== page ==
As Professor Brown explains, there is consistent mathematics underlying how these avalanches come to a rest. “As sand is added to the pile, avalanches of sand course down the sloping sides until they come to a critical angle which they maintain – the angle you see over and over again on the beach, sometimes called the ‘angle of repose’,” he says. “At the angle of repose, each avalanche is brought to a halt, and then another one starts out and comes to the same fate.” This behaviour may be fairly simple, but the mathematics dictating sand avalanche formation are remarkably similar to the laws underlying deformations in metals.

In a metal under load, large numbers of dislocations flow like grains of sand, impeding one another’s progress.

**Self-organised criticality**

Like a sand pile, many systems in physics will suddenly rearrange themselves into new formations to respond to the forces upon them. “This behaviour is termed ‘self-organised-criticality’,” says Professor Brown. “It is the property of a complex particulate system under stress which enables a kind of steady state, where the system is apparently in repose although it is constantly suffering avalanches. The state is ‘critical’ in that all the sand at the surface is in a state of incipient flow so that a small increment of a few grains of sand can cause an avalanche, and it is ‘self-organised’ because there is no-one outside the system controlling the flow.”

Previously, physicists have modelled the flow of metallic atoms undergoing plastic deformation as a gradual, continuous process – an inaccurate representation of what is really happening. Professor Brown believes the physics underlying self-organised criticality solves this issue. The analogy replaces the continuous flow of atoms with sudden, randomly-occurring avalanches of dislocations, allowing models to predict metal deformations far more accurately.

**Avalanches of dislocations**

To understand the dynamics underlying avalanches of metal dislocations, Professor Brown directly relates the properties of sand piles to metals. “In the metal, the dislocations take the place of the sand grains, and the avalanches are called ‘slip bands’ or ‘bursts of slip’,” he explains. For dislocations, the physics underlying stresses give slip bands distinctive shapes and sizes, which can be approximated using mathematics.

“Because the avalanches are formed of dislocations moving together, experiencing the same stress so they travel at the same speed, the avalanches must have an ellipsoidal shape, and the packing of the ellipsoids plays a role in the arrangement of avalanches, each avalanche composed of dislocations,” continues Professor Brown. “In a sand pile, just as the avalanches range in size from just a few grains of sand to almost the whole side of a pile, so in a metal they range from a few dislocations to a very large number.” This analogy made it remarkably easy for Professor Brown to visualise patterns in dislocation slip band formation. To model metal deformations, the next step was to construct mathematical laws to describe how dislocation slip bands form and progress.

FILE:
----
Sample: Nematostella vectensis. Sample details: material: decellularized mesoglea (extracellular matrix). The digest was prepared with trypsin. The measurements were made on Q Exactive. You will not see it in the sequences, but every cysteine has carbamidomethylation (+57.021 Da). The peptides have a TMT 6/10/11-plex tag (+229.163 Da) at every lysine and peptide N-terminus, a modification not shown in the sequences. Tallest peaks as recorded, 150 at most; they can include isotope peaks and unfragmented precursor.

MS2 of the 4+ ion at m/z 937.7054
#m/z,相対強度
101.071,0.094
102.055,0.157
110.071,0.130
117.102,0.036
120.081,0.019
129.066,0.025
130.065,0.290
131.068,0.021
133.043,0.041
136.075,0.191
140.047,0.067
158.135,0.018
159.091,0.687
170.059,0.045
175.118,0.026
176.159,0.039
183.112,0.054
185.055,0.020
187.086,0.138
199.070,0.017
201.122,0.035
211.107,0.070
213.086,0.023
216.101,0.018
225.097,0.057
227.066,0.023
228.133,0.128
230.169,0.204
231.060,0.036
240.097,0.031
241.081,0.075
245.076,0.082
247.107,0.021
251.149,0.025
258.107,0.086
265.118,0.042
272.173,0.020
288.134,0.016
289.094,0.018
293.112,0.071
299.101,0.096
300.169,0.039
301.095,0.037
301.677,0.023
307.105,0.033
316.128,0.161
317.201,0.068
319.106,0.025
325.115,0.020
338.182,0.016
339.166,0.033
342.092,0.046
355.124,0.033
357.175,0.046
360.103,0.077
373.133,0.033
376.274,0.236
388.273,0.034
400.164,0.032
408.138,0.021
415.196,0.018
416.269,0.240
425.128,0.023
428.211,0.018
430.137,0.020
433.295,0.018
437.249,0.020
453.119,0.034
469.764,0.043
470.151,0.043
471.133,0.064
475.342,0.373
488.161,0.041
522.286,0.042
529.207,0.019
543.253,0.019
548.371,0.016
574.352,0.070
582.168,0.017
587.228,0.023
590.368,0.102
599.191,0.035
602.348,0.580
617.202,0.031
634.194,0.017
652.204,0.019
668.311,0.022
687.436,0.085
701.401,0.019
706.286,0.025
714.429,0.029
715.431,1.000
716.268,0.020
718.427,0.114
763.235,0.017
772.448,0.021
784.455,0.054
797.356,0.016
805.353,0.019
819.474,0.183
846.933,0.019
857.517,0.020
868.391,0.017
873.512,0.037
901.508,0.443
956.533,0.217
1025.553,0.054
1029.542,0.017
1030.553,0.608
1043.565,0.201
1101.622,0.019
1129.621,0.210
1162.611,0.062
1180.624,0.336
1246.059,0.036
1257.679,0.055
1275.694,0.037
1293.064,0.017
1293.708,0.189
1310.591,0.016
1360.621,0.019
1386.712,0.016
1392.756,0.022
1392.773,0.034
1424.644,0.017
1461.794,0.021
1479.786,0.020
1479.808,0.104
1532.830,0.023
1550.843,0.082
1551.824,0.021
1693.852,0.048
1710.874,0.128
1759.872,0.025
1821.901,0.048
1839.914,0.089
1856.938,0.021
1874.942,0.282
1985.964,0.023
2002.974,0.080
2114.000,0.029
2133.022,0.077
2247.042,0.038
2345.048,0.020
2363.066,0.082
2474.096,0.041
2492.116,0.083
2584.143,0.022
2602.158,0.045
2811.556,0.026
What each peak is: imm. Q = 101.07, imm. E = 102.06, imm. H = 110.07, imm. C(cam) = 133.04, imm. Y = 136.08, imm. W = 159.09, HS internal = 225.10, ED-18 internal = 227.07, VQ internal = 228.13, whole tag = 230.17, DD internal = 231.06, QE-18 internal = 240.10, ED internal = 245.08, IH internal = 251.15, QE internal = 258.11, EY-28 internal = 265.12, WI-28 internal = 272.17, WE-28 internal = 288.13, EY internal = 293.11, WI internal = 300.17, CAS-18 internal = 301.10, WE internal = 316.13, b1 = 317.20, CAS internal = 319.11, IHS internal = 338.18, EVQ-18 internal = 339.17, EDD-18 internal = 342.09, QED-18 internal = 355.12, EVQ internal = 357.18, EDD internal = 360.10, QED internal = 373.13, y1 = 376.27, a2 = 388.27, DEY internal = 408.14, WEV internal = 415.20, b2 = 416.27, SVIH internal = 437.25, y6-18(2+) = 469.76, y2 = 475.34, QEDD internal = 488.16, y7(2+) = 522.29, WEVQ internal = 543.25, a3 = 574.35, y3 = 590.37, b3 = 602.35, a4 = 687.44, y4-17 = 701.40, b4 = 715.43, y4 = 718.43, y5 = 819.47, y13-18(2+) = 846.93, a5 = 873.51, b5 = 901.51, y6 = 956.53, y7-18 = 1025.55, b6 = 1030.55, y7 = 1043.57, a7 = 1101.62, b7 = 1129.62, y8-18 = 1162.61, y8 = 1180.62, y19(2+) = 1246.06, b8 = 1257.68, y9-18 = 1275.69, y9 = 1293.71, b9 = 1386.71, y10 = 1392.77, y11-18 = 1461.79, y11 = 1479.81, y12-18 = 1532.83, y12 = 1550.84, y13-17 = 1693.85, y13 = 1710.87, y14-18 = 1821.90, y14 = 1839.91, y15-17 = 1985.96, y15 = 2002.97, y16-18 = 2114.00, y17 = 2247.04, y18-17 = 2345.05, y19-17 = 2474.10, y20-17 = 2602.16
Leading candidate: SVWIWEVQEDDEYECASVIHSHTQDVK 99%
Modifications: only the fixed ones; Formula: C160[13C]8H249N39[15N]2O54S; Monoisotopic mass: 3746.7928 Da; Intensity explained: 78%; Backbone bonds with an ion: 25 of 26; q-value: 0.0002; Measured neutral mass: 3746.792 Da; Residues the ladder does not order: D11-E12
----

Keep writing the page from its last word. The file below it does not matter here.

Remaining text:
**Constructing a power law**

Just as in Professor Brown’s sand pile analogy, many systems in physics obey robust mathematical laws. By observing their properties through experiment, many physicists aim to construct equations which approximate these laws as accurately as possible. Professor Brown believes this process can be applied when predicting the sizes of dislocation slip bands. “Avalanches have no intrinsic size, so the laws they obey must be very simple; based on a power law,” he says.

Power laws are a simple mathematical concept, describing the relationship between two quantities, where a fractional change in one results in the proportional fractional change of the other. Professor Brown describes how power laws in elastic systems are based on a power law named their ‘elastic modulus’, accounting for the quantities of load and extension. “In an elastic band, the load is proportional to the extension, often called Hooke’s law. The properties of the rubber play an important role so the elastic modulus can in principle be calculated,” he continues.